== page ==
So, you think like you've been trained to think: you disambiguate the possible results. What could happen? Maybe you'd crumble under the pressure. Maybe you wouldn't be able to find your calling because you're glossing over the details that make you an artisan. Maybe you'd look like a fool. Maybe you would ship totally uninteresting crap that's all been done before.
But, then again, maybe you would grow like you've never grown before, learn things that you never had the rational imperative to learn, talk to interesting people you would have never talked to, ship a product that moves an industry, and blow the fucking lid off of a whole can of worms.
And so we arrive at one tautological cliché that I actually agree with: you never know until you try. And, if you choose wisely, you'll probably have a damn good time doing it.
At the least, by definition, you'll learn something you couldn't have learned by specializing.
Accomplish your new year's resolution of being more badass
I know what you're going through — I've done it all before.
The market is teeming with products that purport to help you meet your badassery quota.
First you do the shakes. Then, you go with the bars that say they're infused with the good stuff, but just seem to leave a slightly corrugated taste in your mouth. Finally, you're droppin' hard-earned dinero on a facility that you don't need or a professional badassery trainer whose appointments you desperately wish you could cancel.
But I'm here to tell you don't need to shell out cash-money to become more badass, my friends. Not anymore, thanks to the beauty of open source, the ES6 plans wiki page, and our delightful SpiderMonkey technical staff who are standing by to receive your calls for mentorship.
Allow me to explain.
Badass begets badass
I, for example, have wanted String.prototype.startsWith very badly, to the point that I've started washing people's window panes against their will as they exit highway 101. Around here, odds are that a programmer sees my sign and implements the thing just to stop me from bothering them again. (A little tactic that I call SpiderGuerilla warfare.)
So what are you waiting for?
I know, you're probably already quite beefcake, but here's my three step plan:
Watch the SpiderMonkey hacking intro.
Pick out a bug from the ES6 plans.
Come talk to great people on irc.mozilla.org in channel #jsapi (for example, cdleary, jorendorff, luke, or whoever else is in there) or comment in the bug — tell them that you're on a quest to become even more badass, describe a bug that you're interested in taking, and give a quick note on what you've done with the engine so far — for example, walking through the video in step 1! We'll find you a mentor who will get you started on the right track.
Don't miss out on this exclusive offer — SpiderMonkey contribution is not sold in stores.
In fact, if you act now, we'll throw in an IonMonkey shirt (or another Firefox shirt of equivalent awesomeness) and publish a blurb about your feature in Mozilla hacks. Of course, you can also have yourself added to about:credits, providing that's what you are into.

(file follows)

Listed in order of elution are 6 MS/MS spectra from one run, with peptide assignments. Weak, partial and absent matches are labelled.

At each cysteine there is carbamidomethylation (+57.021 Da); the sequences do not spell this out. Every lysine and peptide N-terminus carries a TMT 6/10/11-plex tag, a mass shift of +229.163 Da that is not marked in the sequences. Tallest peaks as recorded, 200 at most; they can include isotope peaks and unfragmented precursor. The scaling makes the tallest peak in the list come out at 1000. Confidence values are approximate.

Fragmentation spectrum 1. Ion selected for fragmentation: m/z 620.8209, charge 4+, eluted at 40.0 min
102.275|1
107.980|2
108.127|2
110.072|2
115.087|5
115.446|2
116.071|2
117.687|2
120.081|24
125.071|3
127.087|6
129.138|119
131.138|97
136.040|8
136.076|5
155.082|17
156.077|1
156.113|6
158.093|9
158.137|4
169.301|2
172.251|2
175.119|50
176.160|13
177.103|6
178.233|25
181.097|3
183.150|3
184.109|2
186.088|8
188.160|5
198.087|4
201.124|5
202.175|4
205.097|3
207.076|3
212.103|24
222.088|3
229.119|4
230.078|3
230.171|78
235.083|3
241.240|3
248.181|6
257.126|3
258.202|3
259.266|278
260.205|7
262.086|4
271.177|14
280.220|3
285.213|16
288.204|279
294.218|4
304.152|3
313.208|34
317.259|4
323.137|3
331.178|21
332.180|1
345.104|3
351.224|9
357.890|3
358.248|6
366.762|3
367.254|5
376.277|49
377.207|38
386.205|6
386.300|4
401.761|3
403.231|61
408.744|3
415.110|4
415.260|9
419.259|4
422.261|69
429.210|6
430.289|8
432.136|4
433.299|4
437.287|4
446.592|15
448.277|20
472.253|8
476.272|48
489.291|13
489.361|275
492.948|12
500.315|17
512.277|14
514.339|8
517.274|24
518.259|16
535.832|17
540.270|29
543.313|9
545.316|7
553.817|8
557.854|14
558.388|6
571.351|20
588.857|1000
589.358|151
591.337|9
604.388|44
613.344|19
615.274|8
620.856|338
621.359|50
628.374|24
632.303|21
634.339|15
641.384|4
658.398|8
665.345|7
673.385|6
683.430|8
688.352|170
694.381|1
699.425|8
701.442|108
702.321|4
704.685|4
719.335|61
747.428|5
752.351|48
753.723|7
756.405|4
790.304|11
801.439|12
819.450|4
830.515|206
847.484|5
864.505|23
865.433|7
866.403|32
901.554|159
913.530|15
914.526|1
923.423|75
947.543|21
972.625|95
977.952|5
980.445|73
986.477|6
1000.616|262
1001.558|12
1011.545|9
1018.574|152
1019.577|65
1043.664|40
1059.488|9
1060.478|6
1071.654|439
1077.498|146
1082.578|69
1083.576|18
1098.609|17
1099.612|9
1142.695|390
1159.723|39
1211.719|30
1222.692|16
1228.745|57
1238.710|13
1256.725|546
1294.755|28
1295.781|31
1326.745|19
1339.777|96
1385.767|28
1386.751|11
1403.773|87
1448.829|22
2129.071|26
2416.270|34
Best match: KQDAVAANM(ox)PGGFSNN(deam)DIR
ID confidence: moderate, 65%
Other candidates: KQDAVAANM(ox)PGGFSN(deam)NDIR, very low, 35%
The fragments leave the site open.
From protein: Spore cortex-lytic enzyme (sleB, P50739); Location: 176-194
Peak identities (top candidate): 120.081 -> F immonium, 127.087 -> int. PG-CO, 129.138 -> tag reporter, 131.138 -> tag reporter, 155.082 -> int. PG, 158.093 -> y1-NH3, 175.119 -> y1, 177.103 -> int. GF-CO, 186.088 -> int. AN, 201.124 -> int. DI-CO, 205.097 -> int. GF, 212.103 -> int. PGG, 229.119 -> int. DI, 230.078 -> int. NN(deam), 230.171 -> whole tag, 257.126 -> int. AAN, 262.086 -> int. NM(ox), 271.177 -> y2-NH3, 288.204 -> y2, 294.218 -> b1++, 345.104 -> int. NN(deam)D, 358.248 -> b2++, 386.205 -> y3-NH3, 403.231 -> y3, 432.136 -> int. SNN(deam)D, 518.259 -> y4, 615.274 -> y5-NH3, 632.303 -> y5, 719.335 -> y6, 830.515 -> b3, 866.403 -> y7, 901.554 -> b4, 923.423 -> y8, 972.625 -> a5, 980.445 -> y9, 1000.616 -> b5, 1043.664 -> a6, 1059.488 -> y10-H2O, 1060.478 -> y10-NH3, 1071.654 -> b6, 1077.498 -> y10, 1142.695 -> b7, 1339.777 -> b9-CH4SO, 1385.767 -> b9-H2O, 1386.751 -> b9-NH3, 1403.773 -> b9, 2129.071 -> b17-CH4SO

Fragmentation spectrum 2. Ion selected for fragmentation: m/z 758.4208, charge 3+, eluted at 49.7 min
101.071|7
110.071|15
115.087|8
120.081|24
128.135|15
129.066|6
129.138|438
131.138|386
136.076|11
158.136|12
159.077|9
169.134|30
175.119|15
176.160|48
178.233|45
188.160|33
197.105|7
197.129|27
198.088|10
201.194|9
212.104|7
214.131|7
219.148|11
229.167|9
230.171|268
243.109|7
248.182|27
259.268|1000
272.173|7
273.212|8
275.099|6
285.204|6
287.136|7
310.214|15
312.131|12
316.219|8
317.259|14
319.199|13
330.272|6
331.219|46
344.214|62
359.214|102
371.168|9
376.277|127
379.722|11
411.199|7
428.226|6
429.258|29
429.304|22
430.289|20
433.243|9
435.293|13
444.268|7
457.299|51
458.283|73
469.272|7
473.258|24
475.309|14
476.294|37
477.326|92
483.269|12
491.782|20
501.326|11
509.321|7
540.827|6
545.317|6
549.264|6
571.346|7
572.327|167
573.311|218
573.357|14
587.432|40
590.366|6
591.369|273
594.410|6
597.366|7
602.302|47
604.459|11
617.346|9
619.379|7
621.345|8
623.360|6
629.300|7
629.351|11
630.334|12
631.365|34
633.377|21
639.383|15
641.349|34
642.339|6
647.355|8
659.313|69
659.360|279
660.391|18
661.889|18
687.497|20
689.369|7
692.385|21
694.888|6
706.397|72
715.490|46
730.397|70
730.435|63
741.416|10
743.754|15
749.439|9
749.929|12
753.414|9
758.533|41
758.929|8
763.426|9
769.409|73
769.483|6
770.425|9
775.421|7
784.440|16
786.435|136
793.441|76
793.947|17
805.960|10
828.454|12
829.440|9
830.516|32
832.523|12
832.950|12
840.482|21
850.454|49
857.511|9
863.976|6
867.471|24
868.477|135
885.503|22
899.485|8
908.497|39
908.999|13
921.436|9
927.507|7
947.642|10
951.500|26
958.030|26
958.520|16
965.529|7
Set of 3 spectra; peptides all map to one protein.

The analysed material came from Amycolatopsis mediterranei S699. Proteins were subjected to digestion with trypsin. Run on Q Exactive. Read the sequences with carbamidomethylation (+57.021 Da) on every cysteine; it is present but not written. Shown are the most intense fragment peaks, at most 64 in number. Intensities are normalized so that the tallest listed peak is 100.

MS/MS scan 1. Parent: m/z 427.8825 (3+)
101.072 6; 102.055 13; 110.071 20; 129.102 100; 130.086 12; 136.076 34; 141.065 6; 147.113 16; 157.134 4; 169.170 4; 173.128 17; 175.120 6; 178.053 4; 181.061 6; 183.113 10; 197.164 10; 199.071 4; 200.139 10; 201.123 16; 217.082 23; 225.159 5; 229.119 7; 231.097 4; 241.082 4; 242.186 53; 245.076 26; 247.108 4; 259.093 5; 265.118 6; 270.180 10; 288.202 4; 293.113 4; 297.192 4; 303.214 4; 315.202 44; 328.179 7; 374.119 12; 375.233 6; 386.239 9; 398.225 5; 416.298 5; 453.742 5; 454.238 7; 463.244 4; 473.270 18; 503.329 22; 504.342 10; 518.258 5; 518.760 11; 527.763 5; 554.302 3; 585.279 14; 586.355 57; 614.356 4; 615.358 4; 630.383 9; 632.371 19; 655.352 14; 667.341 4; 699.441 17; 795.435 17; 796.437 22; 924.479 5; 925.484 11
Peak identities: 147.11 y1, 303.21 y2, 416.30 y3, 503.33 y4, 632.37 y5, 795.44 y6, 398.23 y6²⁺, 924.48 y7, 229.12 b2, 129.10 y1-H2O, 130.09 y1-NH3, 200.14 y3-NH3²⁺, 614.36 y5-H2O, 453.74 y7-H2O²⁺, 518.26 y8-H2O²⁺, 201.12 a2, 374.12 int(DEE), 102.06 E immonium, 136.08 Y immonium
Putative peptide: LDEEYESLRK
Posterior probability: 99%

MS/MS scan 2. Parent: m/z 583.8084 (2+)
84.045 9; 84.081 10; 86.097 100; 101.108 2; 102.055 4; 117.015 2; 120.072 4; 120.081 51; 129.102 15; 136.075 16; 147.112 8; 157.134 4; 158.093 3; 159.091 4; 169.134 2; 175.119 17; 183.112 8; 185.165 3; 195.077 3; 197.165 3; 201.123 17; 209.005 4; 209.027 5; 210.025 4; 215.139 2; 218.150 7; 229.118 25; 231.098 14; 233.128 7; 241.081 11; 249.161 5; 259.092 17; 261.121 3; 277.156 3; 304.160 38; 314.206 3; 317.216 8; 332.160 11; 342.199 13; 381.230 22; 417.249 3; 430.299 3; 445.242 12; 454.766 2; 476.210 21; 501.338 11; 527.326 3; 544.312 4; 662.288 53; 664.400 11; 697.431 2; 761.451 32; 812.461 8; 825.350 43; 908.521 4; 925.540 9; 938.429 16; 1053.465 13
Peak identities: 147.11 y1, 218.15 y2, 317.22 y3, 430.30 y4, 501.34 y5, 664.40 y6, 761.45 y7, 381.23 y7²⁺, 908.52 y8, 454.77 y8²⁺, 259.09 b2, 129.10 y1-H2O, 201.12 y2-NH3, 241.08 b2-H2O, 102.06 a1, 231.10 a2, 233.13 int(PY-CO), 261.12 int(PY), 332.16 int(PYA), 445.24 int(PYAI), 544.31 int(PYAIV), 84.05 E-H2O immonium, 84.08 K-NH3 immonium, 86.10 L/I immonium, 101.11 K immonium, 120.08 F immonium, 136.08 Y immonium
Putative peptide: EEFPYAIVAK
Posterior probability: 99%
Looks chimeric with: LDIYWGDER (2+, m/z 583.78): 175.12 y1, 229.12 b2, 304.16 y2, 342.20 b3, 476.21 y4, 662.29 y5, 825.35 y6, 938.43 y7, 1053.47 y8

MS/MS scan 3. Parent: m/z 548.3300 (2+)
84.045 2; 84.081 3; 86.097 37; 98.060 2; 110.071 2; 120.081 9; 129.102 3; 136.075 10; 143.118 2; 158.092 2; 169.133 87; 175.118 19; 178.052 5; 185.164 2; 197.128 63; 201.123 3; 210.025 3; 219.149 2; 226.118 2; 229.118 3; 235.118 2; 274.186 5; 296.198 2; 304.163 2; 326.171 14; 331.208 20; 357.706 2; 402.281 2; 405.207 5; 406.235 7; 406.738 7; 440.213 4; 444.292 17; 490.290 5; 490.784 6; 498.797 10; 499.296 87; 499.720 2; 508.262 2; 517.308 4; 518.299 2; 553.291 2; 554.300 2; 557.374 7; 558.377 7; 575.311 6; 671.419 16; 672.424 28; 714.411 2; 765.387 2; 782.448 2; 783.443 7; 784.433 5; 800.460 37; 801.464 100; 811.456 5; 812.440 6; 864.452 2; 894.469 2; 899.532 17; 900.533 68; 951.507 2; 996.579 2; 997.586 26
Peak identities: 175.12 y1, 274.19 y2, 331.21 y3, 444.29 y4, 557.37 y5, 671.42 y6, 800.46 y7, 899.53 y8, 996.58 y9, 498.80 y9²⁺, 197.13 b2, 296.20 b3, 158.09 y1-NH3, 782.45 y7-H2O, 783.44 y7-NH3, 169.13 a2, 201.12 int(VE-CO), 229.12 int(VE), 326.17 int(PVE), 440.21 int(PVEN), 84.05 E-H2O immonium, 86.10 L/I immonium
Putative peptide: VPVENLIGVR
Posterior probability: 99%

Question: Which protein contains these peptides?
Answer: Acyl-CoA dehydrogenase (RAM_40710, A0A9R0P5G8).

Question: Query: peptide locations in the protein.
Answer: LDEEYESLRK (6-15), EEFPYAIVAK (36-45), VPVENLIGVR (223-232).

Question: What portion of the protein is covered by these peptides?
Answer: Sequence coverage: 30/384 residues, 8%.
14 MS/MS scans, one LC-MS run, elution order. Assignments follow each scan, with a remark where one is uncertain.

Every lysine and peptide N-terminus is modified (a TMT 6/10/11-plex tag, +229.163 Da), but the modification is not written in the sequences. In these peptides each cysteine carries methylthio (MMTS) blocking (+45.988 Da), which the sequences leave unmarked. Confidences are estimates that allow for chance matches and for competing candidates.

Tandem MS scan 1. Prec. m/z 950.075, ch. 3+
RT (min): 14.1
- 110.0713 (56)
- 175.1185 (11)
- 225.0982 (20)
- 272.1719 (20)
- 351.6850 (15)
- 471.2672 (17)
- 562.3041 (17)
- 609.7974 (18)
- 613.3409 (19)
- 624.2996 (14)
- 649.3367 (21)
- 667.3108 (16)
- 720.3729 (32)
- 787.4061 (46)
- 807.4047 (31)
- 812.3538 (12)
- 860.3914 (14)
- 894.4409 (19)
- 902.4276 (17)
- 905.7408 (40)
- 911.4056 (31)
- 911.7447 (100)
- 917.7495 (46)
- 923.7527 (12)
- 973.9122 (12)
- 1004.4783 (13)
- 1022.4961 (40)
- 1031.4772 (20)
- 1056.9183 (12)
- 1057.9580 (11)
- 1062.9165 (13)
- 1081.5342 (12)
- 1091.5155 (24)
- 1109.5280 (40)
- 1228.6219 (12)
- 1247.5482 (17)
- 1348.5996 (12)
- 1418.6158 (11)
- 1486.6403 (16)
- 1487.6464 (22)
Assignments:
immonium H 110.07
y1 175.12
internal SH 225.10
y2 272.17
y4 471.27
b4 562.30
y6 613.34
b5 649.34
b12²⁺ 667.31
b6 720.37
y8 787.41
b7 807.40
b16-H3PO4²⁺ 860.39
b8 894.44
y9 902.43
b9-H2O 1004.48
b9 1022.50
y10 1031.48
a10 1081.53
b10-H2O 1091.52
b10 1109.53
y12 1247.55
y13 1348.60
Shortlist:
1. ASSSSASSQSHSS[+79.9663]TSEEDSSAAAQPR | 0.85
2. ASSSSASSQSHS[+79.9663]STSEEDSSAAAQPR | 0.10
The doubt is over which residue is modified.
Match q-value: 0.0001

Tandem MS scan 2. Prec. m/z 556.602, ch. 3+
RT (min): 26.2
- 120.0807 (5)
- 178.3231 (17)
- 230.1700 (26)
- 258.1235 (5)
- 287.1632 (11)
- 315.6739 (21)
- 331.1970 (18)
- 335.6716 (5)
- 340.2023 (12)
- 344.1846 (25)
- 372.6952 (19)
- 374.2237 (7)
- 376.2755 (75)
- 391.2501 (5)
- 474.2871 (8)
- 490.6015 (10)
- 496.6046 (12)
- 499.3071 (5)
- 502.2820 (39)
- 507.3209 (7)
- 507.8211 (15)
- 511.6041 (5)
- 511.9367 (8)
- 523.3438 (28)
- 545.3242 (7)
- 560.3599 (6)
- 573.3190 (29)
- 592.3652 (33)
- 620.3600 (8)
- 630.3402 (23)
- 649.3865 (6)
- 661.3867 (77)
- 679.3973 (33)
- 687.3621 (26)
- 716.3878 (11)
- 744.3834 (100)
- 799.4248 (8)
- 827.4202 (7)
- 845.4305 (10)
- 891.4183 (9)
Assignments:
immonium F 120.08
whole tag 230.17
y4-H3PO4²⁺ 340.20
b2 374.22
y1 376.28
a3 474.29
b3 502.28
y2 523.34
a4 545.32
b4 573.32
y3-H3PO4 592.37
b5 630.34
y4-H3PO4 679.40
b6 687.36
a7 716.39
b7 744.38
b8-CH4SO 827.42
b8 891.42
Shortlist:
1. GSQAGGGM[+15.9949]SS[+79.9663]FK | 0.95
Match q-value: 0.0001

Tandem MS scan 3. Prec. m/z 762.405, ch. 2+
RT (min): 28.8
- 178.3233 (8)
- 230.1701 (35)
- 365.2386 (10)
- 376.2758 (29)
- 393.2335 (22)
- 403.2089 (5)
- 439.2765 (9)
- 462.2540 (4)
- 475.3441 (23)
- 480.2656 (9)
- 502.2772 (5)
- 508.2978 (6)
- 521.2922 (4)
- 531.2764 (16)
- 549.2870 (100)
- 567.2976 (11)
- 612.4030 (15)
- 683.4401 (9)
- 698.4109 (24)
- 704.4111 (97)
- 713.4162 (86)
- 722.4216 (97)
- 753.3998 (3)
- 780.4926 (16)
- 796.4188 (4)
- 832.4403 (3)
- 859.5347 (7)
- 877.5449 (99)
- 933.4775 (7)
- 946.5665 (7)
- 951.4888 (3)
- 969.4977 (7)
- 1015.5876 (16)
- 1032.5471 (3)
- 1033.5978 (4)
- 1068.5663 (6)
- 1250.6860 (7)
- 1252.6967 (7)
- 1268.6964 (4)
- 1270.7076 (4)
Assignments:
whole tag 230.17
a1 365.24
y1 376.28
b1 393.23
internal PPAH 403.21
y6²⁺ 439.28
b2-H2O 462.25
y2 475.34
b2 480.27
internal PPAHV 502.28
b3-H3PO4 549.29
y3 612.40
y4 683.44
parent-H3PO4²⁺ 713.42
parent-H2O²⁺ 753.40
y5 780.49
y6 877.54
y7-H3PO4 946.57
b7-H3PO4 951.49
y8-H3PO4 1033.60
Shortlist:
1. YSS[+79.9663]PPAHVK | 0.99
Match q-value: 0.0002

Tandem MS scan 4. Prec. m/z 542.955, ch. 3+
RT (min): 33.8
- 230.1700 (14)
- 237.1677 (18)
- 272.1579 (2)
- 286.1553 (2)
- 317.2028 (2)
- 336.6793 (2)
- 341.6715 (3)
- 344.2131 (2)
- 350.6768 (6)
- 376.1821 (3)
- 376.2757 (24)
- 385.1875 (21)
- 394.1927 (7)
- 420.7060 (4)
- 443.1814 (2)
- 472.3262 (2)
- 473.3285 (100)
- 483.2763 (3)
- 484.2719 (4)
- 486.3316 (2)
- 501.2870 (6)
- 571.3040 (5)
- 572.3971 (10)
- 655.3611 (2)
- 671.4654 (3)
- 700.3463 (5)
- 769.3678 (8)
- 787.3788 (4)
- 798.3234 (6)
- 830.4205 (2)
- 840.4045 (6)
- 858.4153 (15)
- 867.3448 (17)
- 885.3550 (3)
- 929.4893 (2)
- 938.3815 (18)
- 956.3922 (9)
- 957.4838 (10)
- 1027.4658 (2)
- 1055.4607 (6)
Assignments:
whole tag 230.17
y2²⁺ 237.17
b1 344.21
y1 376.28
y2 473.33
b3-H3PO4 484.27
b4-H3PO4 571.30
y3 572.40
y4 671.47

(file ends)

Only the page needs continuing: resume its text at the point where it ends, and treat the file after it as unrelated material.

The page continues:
This one-of-a-kind offer is too ridonk to pass up. Just listen to this testimonial from one of our badass contributors:
I started contributing to SpiderMonkey and now I can write a JIT compiler from scratch in a matter of days. BEEFCAKE!
—@evilpies [Liberally paraphrased]
See you in the tubes!
"Whoa, Billy reviewed a one-meg patch to the hairiest part of the codebase in just two hours!" [*]
It's pretty easy to identify what's wrong with that sentence. The speed of a review is not an achievement. Billy could have literally just checked the, "yes, I reviewed it" button without looking at the patch.
... but an empty review looks pretty bad, especially as the size of the patch grows. So maybe Billy padded it out by identifying two hours worth of style nits and asking for a few comments here and there. In any case, the code quality is no more assured after the review than before it.
Conventional wisdom is that it's economically prudent to do good code reviews: finding defects early incurs the lowest cost, review has a 'peer pressure' based motivation towards quality improvement, and review creates knowledge redundancy that mitigates the bus effect. In research literature on code review, effectiveness is typically measured as "defects found per KLoC". [†] However, this dimension ignores the element of "time per review": I'm going to argue that time to give a good review varies in the complexity and size of the modifications.
Now, one can argue that, if Billy does anything more than ignorantly checking the little "I've reviewed this" box, he has the potential to add value. After all, code isn't going to be defect-free when it comes out of review, so we're just talking about a difference in degree. If we assume that truly obscure or systematic bugs won't jump out from a diff, what additional value is Billy really providing by taking a long time?